Korean Culture Night would have commemorated its 10th year anniversary had it not gotten axed because of COVID-19-related school closure


Wearing their performance outfits, some members of the Korean Culture Club practice with their buk drums March 2 after school on campus for Korean Culture Night. The March 21 event, which would have commemorated its 10th year, was canceled a week before because of the spread of the novel coronavirus. The thunderous sounds created by these instruments represent the South Korean nation, and the drummers’ performance would have been the first one after intermission. Image posted with permission from Esther Lee.

Lauren Jung, Guest Columnist

It was supposed to be an event to commemorate the 10th year of performances to show what the Korean culture — past and present — is all about.

Korean 1 and 2 teacher and Korean Culture Club [KCC] adviser Esther Lee had also invited such special guests as Fullerton Joint Union High School District superintendent Scott Scambray, former assemblywoman Young Kim and Fullerton mayor Jesus Silva to watch the March 21 Korean Culture Night [KCN] in the newly remodeled Performing Arts Center [PAC].

But with a week to go before the event, everything changed because of the spread of the novel coronavirus. 

Scambray sent out emails March 13 notifying students and staff that all on- or off-campus events would be canceled or postponed and that students would not be allowed to return to the classroom until March 30; subsequent emails from the superintendent led to school closure for the rest of the semester and continuation with distance learning until May 28, the last day of the spring semester.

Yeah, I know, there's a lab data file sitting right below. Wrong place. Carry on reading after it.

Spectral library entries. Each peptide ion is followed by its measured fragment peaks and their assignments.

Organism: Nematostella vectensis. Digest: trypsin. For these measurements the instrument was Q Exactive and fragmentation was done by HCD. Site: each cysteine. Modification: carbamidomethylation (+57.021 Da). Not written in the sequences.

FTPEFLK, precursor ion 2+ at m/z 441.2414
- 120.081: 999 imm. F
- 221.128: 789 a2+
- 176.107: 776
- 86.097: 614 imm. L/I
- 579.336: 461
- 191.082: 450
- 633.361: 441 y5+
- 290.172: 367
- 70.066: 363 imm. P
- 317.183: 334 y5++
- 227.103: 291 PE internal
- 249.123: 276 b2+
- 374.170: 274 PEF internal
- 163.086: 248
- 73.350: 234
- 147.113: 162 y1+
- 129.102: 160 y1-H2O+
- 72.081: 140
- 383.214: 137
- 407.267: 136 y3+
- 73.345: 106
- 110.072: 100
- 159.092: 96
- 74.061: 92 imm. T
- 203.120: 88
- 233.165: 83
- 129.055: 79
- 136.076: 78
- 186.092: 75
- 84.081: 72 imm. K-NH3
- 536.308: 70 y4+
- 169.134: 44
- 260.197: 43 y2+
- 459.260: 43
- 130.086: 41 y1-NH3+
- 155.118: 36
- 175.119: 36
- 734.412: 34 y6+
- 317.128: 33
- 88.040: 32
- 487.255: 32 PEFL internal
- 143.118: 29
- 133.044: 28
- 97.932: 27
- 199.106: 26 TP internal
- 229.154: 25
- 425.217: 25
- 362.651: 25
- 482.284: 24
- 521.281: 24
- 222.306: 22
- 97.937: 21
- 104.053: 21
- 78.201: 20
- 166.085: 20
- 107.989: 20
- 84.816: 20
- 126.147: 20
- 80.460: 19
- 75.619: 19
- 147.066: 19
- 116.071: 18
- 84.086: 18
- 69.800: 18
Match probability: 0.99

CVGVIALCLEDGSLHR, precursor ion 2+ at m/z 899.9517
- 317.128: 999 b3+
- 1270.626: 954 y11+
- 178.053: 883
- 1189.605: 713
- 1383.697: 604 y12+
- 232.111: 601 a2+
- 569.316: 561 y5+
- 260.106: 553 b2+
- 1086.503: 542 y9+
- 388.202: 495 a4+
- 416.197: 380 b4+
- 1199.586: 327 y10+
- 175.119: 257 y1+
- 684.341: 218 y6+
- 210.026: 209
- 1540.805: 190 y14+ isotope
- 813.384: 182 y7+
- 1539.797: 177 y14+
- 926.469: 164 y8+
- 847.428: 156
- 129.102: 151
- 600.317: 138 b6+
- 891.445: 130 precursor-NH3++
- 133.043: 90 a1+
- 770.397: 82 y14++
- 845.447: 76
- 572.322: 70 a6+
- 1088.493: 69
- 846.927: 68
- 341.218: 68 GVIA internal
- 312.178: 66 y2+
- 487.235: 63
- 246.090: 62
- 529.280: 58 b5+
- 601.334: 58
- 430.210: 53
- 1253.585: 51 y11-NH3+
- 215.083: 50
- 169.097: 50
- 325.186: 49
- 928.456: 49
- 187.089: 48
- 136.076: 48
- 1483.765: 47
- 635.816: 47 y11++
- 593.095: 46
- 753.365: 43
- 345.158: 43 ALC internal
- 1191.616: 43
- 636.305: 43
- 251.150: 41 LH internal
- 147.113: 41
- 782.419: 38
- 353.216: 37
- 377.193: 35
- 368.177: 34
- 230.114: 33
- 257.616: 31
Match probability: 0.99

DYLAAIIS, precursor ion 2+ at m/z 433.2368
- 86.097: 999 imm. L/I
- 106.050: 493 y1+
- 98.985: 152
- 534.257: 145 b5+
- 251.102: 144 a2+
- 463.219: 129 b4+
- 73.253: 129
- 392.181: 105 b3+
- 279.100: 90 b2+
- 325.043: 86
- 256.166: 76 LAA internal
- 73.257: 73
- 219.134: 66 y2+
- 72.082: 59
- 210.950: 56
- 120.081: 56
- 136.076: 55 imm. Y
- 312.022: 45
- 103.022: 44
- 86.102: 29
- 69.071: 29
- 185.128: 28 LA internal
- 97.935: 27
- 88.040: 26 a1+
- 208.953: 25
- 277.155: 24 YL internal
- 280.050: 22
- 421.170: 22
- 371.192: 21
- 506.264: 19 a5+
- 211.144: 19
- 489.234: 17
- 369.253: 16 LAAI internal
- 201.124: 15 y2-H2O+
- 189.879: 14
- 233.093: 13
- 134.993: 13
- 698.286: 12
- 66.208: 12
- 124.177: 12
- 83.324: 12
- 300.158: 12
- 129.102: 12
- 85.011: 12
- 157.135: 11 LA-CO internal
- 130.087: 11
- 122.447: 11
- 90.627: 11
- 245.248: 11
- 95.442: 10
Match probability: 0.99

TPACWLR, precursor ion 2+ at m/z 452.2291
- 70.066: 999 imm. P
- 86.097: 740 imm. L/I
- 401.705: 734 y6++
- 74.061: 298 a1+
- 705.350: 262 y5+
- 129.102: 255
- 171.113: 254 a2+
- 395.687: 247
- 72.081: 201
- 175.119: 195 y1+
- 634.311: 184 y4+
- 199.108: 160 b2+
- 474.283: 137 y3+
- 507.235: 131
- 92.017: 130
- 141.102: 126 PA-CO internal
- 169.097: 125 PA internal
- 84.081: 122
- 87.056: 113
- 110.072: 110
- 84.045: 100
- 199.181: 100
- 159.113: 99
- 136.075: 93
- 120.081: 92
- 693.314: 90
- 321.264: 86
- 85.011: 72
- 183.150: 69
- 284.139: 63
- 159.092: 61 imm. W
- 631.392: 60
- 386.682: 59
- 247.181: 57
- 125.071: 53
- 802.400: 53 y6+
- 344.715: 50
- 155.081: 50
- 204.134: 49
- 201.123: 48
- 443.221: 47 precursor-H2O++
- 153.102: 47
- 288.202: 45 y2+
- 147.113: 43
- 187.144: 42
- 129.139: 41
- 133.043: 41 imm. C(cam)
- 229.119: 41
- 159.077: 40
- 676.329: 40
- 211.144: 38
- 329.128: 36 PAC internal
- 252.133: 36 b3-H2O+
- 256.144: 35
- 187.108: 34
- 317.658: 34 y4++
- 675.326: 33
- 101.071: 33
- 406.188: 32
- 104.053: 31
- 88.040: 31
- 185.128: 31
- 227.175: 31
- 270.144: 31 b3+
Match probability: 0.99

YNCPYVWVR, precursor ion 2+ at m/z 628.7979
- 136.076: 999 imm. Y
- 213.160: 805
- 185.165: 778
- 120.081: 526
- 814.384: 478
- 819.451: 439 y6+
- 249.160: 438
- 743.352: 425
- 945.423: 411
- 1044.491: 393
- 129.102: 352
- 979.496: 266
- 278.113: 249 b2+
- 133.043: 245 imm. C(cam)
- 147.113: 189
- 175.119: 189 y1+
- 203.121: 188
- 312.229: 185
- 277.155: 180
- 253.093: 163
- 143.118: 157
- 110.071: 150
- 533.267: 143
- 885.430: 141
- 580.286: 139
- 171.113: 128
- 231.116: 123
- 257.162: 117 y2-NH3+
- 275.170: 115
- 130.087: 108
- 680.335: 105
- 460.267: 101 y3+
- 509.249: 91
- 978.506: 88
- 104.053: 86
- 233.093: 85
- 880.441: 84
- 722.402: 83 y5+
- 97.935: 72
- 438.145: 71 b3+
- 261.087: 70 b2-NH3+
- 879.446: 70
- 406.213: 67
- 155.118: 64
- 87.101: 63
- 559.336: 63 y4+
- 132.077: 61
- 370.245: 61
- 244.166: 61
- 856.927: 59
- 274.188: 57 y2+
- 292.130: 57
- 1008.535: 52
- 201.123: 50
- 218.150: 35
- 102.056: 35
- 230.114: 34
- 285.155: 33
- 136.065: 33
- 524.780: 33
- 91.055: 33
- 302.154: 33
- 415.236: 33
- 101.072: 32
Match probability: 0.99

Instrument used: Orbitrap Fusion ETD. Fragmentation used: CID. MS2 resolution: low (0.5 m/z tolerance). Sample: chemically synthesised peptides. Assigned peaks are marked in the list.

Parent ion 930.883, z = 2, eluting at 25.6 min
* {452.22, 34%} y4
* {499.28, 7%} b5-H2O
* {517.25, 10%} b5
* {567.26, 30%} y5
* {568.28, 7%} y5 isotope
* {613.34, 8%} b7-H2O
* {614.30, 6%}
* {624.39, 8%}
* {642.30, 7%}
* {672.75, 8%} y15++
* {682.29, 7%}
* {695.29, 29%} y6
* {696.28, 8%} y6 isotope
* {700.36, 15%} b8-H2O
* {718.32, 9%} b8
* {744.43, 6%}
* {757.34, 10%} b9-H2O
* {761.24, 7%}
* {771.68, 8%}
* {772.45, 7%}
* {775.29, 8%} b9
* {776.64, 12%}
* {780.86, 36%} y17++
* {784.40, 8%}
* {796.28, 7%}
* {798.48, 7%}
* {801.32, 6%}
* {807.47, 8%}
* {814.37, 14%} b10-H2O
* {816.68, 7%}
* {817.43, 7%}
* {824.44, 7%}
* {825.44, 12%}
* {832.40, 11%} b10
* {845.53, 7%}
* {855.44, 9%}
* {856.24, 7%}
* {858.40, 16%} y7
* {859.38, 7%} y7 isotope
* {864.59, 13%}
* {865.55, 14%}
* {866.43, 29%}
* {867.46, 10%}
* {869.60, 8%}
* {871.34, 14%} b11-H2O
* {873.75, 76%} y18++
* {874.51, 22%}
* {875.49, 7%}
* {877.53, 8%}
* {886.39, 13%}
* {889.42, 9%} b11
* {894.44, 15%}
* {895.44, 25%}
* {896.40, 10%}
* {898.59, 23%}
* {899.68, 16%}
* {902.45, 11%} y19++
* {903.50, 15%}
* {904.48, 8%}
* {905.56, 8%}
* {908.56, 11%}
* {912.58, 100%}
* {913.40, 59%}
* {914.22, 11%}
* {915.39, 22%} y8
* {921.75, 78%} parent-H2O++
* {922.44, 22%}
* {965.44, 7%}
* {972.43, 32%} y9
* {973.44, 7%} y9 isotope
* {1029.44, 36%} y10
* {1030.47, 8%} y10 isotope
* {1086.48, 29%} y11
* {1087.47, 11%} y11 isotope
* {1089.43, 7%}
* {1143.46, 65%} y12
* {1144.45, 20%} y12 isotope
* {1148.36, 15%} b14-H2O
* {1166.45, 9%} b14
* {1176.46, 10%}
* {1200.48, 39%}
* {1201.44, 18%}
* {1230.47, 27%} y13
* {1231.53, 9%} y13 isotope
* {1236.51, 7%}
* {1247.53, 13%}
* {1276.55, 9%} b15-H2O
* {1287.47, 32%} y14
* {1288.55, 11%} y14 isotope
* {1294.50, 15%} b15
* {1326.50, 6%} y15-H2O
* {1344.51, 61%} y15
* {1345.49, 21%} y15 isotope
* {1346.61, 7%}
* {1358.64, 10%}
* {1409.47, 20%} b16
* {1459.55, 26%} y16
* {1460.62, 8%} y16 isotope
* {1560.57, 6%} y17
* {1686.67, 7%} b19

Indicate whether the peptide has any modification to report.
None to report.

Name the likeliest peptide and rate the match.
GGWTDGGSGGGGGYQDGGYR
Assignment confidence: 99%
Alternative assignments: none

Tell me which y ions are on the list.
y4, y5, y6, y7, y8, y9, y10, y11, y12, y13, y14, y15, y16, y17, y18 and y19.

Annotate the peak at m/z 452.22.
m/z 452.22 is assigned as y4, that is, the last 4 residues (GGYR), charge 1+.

“I’m extremely disappointed because of the cancellation,” KCC president senior Ryan Cha said.  “We were really looking forward to putting on a good show, especially after all of our hard work.”

As many as an estimated 100 members of the club had planned to participate in KCN to showcase Korean traditions and modern culture through songs, dances, raps and other traditional performances. 

Buena Park High School’s KCC Dance Team was also supposed to perform the choreography to “Black Swan,” “Fake Love” and “Blood Sweat & Tears” — all popular tunes by the K-pop band, BTS. 

Last year’s KCN had to be held at the Buena Park High School PAC since the one at Sunny Hills was closed down for modernization. That’s how Buena Park High School’s KCC ended up being part of the SH show.

Despite losing the chance to celebrate a decade of KCN, Lee said her club members should focus on what they have learned from the many hours spent practicing for the performance.

“There are so many good memories behind the scenes, and [the students] change their character through the club and KCN,” she said. “This experience helps them grow, become confident and reach their dreams.”

The sudden change in plans was especially upsetting for the senior cabinet members because they had put extra work into making sure their last KCN would run smoothly.

“I was pretty bummed out because it was going to be my last performance [singing a solo song],” KCC co-vice president senior Grace Choi said. “There were so many things we prepared for, but our stress and efforts were put to waste.”

Lee said some of the board members were making efforts to create a mini magazine or a digital collection of all the memories KCC made to make up for the loss of the event, but they couldn’t because school got canceled, and nobody had the motivation to finish the project. 

Even with the cancellation of its event, the cabinet understands the importance of prioritizing safety during a worldwide pandemic.

“The other cabinet members and I had put a lot of time into perfecting everything, so we were very disappointed,” KCC co-vice president senior Lira Jeong said. “But [since] we don’t want to put anyone in danger of COVID-19, I think it was a safe option to cancel KCN.” 

Although she hasn’t figured out the details yet for next year, Lee said she hopes to do something special to celebrate KCN’s 10th year since technically 2020 would not count because of the cancellation.

“We are in a critical situation, and it’s so dangerous right now,” she said. “When we settle down, we might [celebrate], but for now health and security is first.”